When Barry Hines wrote his classic novel A Kestrel for a Knave in 1968, he may well have been following F Scott Fitzgerald's dictum that "an author ought to write for the youth of his own generation, the critics of the next, and the schoolmasters of ever after".
When Barry Hines wrote his classic novel A Kestrel for a Knave in 1968, he may well have been following F Scott Fitzgerald's dictum that "an author ought to write for the youth of his own generation, the critics of the next, and the schoolmasters of ever after". While it would be reassuring to imagine that sadistic games masters, hard-hitting head teachers caught in a timewarp and inept careers advisers are a thing of the past, the wry laughter of the unusually young audience at Lawrence Till's stage adaptation of Kes suggests that they're still instantly recognisable, uncomfortably familiar figures.
They are also durable enough to outlive their portrayal in Ken Loach's iconic Sixties film, at least when brought to such vivid, caricatured life as in Sarah Frankcom's conscientious production, moved into the early 1970s. There is no lack of gritty Northern realism in the chronicling of a day in the life of Billy Casper, for whom there is precious little hope in life - as the closed-down Palace Picture House proclaims: "Forthcoming attractions: nought." Through Andrew Garfield's beautifully judged performance as the vulnerable Billy, the audience, too, lives for his exhilarating release with the kestrel hawk he has trained, sharing his fleeting moments of the possibility of a life beyond his cheerless home, the vicious torment by both boys and teachers, and the crushing prospect of employment down the pit.
Some scenes feel long, especially those establishing Billy's impoverished home life with his shallow, uncomprehending mother and violent, resentful half-brother, Jud; and, later, the prolonged hymn-singing ritual of morning assembly at the school. But there are some telling performances in other, almost cinematic episodes. Philip McGinley's description of squelching among wriggling tadpoles is toe-curlingly graphic, and Gary Dunnington is both acutely funny and deeply loathsome as the soccer coach who, in his dreams, is clearly Bobby Charlton.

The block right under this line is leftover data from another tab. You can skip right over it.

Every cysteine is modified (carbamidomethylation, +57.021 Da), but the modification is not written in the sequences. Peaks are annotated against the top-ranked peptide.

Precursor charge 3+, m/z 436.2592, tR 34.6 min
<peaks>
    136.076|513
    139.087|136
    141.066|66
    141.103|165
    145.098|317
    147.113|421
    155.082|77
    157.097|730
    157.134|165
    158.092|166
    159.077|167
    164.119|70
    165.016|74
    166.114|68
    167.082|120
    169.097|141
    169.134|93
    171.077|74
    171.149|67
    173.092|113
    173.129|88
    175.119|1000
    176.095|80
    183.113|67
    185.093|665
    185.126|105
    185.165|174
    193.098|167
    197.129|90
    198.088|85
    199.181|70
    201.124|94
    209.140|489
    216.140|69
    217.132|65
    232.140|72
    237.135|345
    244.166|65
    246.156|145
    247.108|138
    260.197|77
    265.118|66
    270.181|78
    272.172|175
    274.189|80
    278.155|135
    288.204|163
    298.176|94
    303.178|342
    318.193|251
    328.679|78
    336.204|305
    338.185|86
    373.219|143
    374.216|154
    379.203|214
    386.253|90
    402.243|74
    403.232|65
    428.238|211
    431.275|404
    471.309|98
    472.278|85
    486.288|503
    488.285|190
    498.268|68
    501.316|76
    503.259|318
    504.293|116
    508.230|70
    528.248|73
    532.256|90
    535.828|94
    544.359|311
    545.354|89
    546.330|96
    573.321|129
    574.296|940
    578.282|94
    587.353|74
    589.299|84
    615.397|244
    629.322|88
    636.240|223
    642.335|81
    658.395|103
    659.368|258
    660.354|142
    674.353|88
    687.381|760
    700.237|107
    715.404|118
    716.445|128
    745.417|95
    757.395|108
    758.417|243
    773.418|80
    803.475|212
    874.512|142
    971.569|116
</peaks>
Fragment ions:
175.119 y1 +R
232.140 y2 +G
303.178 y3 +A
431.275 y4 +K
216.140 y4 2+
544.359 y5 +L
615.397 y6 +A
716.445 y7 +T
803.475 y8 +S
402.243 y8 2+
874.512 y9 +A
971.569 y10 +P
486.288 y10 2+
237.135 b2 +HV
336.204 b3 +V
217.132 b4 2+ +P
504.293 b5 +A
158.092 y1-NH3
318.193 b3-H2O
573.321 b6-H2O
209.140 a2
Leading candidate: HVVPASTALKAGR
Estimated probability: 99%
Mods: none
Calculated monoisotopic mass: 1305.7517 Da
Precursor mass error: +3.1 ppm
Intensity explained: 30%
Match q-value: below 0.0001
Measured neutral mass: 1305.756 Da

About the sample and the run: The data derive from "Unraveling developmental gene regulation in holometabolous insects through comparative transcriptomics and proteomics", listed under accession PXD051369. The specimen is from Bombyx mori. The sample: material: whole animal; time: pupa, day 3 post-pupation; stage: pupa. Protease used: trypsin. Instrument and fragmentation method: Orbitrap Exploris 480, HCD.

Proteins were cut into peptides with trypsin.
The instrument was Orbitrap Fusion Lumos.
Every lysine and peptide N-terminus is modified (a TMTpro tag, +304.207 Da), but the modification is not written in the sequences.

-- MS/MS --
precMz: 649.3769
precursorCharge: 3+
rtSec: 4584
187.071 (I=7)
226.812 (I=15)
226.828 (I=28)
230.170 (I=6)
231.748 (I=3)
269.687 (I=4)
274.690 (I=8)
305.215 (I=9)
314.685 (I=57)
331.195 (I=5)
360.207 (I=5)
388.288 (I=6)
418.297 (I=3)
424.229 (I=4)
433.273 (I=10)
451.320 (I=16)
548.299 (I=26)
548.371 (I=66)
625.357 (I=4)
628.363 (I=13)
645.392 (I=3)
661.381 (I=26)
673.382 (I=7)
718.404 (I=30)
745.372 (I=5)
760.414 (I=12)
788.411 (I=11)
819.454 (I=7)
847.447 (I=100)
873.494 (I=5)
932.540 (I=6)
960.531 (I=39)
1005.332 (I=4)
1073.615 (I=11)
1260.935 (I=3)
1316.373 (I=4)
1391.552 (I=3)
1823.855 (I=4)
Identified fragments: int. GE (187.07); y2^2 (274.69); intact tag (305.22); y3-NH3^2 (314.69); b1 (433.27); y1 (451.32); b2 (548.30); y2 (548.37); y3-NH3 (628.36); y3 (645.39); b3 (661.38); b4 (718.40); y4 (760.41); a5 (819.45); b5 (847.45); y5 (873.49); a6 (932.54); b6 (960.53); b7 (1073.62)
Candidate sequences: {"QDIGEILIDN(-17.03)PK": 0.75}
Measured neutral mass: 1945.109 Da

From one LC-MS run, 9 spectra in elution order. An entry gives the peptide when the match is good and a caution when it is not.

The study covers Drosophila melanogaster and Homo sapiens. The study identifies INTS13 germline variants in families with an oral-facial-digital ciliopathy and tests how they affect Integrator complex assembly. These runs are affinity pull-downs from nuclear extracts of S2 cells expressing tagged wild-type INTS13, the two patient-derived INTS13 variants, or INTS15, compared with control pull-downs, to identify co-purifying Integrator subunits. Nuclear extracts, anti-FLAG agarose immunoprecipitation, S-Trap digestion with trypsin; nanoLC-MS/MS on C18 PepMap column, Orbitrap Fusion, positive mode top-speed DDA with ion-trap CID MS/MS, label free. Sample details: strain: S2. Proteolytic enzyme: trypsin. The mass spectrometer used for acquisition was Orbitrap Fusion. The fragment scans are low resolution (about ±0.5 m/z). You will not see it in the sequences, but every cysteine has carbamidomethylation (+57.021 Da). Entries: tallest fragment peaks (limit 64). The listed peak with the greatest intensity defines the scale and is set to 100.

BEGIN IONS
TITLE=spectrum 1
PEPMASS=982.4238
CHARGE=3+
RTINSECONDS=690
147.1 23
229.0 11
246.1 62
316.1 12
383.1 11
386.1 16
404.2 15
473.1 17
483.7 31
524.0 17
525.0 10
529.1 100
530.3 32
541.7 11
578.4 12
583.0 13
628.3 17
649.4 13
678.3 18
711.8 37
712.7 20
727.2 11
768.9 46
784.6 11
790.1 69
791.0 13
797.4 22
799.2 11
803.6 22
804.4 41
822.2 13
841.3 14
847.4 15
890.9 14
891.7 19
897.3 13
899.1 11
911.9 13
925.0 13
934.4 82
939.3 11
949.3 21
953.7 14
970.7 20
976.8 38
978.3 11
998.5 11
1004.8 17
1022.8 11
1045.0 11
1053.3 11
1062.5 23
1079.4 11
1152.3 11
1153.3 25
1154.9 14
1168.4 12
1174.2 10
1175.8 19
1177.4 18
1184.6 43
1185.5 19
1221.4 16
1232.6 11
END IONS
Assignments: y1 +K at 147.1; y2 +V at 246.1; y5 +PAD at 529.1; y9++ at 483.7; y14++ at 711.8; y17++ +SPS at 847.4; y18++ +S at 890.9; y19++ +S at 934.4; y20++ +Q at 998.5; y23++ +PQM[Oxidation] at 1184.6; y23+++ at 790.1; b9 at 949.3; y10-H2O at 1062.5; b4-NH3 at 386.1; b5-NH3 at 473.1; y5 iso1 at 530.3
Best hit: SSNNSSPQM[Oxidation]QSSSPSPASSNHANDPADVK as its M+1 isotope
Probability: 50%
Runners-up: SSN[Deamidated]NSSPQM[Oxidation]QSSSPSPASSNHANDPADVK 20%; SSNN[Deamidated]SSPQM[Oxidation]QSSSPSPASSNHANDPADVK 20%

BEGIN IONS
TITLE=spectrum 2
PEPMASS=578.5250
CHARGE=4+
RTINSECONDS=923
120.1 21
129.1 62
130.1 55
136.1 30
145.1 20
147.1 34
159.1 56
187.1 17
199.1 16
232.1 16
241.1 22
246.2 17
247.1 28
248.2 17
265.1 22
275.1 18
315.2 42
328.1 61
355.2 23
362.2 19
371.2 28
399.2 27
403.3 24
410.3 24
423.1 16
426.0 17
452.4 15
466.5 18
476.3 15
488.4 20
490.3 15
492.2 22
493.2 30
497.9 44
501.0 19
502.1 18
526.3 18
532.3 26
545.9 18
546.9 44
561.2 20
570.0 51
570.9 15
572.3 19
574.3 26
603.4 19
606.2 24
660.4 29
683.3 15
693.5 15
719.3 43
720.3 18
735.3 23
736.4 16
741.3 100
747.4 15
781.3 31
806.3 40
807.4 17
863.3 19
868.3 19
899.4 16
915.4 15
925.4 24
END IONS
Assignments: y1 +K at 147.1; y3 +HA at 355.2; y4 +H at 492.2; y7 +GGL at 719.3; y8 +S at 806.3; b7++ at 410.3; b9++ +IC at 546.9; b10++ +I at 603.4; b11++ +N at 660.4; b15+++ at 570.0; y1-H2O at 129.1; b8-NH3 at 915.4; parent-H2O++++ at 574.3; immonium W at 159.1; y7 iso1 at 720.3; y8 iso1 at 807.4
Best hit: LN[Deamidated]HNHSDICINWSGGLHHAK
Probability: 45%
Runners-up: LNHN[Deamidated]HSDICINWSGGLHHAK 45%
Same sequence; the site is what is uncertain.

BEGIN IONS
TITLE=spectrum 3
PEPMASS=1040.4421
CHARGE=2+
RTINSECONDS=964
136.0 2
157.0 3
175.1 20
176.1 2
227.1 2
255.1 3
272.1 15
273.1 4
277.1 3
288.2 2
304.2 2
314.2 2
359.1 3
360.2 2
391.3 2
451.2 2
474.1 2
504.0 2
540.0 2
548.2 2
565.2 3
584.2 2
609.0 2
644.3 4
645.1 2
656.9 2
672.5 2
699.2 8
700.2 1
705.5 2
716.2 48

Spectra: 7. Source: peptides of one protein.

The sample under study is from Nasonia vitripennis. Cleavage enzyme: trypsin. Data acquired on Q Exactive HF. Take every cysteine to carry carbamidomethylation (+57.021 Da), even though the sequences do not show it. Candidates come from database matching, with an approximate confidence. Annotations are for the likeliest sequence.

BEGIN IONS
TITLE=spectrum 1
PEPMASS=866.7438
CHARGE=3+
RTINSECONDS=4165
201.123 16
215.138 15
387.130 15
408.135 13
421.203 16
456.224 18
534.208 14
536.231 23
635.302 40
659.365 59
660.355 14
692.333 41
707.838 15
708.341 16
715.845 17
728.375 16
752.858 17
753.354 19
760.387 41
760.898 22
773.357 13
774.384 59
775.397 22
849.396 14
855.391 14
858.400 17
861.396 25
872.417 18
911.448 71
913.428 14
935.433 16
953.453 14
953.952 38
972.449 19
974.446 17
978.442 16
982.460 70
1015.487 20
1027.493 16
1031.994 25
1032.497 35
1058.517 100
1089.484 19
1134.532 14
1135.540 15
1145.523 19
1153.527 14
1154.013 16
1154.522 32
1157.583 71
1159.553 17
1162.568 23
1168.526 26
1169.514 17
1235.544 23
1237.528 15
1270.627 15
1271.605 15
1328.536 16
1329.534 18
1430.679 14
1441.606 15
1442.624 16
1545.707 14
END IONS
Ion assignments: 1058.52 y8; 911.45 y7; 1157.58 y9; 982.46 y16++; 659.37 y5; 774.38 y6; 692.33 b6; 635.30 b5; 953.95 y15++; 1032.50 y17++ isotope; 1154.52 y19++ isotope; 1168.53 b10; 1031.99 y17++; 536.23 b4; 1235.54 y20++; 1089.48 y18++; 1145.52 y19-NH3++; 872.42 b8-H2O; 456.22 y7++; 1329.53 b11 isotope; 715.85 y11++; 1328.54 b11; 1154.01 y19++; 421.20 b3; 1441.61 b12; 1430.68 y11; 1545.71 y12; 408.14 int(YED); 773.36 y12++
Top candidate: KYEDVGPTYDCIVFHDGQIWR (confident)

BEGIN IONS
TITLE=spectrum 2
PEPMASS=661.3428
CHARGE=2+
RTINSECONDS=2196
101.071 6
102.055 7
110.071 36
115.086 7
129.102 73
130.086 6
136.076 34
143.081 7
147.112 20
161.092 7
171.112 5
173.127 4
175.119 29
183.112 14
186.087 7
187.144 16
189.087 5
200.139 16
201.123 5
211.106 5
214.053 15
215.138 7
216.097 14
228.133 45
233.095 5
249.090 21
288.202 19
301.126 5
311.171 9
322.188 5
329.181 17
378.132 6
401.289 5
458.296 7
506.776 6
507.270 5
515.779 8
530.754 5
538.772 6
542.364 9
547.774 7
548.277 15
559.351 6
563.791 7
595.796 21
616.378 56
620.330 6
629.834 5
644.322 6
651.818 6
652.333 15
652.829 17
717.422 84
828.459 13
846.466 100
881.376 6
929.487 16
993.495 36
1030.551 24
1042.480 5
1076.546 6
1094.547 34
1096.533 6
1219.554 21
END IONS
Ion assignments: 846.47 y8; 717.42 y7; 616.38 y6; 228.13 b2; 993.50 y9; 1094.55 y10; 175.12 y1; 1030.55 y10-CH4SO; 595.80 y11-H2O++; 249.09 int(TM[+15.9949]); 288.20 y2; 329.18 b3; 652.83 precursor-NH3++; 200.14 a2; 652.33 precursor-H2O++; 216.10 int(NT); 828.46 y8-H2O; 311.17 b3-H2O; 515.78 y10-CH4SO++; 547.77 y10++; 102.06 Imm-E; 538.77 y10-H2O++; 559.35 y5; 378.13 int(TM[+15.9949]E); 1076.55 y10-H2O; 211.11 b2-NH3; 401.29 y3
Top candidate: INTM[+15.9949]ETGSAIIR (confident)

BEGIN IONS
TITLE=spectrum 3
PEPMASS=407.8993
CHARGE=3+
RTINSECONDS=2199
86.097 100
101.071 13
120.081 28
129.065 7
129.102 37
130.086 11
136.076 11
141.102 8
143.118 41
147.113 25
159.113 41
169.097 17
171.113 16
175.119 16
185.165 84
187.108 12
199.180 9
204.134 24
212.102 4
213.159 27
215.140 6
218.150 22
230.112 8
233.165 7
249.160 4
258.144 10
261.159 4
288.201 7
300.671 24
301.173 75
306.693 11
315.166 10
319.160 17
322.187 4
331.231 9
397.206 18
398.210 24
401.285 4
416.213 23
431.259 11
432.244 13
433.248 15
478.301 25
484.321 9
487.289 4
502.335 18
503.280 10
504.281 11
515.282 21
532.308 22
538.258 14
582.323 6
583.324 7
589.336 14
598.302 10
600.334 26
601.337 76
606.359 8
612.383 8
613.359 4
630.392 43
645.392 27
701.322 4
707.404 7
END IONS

The liberal, baggy-corded Mr Farthing, who senses some potential in Billy's astonishing feat, against all odds, as a self-taught falconer, is given an unsentimental portrayal by Roger Morlidge. There's considerable talent, too, among the many fresh young faces making their Royal Exchange debuts as Billy's callous peers.
Structured so that the action, with the help of flashbacks, takes place from morning until night, the play relies on the seamlessness of Becky Hurst's versatile, low-budget set to convey Billy's bleak home, soulless school, and the open fields backing on to the deprived estate. Cloudy skies are always visible above grassy mound, pulley-bed, and arrangements of tables and chairs suggesting kitchen, classroom, changing-rooms, shops, library and disused cinema. The problem of how to present the all-important bird is solved by ingenious use of surround sound, so that you find yourself turning to follow the low whistling, heavy flapping of wings and squeaky noises circling the Exchange's in-the-round space. The silence, when Kes doesn't respond to Billy's increasingly desperate calls, is deafening.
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